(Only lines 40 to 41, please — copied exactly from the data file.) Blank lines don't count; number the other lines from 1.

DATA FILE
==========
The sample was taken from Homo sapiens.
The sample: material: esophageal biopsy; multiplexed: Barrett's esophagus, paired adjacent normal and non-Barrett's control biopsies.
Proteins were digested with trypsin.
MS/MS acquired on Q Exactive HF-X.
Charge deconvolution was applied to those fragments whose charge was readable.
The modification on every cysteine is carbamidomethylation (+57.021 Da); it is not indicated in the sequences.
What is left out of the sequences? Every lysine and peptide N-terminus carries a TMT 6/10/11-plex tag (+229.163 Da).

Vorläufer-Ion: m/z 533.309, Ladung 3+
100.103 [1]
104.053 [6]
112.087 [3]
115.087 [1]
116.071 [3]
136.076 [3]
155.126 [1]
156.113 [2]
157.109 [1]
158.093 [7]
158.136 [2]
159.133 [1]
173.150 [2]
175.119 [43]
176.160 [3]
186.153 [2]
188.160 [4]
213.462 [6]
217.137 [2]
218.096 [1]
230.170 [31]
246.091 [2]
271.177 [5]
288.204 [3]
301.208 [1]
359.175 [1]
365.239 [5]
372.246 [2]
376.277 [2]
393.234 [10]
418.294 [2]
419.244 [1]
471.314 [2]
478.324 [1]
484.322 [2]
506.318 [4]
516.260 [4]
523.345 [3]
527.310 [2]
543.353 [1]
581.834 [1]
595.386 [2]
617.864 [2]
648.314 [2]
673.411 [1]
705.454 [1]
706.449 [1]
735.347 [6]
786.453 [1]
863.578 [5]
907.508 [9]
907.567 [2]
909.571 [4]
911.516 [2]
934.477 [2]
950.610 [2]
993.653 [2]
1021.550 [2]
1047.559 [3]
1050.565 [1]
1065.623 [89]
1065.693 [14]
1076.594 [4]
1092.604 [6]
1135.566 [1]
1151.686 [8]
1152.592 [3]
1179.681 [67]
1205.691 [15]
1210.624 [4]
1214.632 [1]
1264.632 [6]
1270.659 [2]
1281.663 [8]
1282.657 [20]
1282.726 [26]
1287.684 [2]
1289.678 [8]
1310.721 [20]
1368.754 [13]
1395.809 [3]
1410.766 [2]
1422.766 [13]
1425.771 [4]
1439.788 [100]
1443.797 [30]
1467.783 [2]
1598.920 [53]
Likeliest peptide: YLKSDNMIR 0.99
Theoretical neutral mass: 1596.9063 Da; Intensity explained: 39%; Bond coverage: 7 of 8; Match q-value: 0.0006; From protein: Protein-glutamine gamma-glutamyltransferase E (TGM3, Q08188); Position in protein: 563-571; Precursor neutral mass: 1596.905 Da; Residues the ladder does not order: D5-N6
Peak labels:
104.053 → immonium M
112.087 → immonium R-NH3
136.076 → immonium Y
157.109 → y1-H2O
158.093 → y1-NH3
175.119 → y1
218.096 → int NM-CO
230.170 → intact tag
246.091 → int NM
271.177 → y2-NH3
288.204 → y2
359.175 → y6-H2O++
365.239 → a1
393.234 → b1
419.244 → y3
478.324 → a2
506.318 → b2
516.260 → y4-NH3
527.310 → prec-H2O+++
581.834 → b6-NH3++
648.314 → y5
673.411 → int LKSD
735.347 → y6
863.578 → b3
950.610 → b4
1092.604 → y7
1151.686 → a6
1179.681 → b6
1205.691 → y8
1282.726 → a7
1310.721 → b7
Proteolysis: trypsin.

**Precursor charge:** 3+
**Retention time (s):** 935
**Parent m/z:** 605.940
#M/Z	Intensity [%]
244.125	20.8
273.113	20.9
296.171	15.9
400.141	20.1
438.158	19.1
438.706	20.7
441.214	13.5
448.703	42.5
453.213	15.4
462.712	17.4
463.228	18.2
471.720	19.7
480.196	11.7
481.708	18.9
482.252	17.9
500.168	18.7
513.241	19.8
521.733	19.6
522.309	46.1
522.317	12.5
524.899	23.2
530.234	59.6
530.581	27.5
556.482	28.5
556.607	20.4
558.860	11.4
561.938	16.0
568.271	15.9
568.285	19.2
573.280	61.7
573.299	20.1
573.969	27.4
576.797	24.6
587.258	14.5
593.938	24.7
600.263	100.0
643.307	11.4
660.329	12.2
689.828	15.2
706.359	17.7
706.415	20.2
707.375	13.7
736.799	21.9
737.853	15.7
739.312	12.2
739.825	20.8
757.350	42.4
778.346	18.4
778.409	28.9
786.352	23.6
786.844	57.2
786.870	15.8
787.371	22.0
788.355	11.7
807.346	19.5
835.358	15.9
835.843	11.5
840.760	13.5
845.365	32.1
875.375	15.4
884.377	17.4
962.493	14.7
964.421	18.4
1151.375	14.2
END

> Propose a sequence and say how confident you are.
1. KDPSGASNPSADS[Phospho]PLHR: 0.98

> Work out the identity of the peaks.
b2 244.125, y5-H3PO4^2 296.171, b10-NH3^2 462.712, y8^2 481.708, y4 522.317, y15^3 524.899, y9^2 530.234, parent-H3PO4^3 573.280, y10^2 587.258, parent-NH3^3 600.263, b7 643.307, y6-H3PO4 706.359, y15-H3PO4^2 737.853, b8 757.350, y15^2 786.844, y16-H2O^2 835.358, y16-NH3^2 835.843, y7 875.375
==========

419.244 [1]
471.314 [2]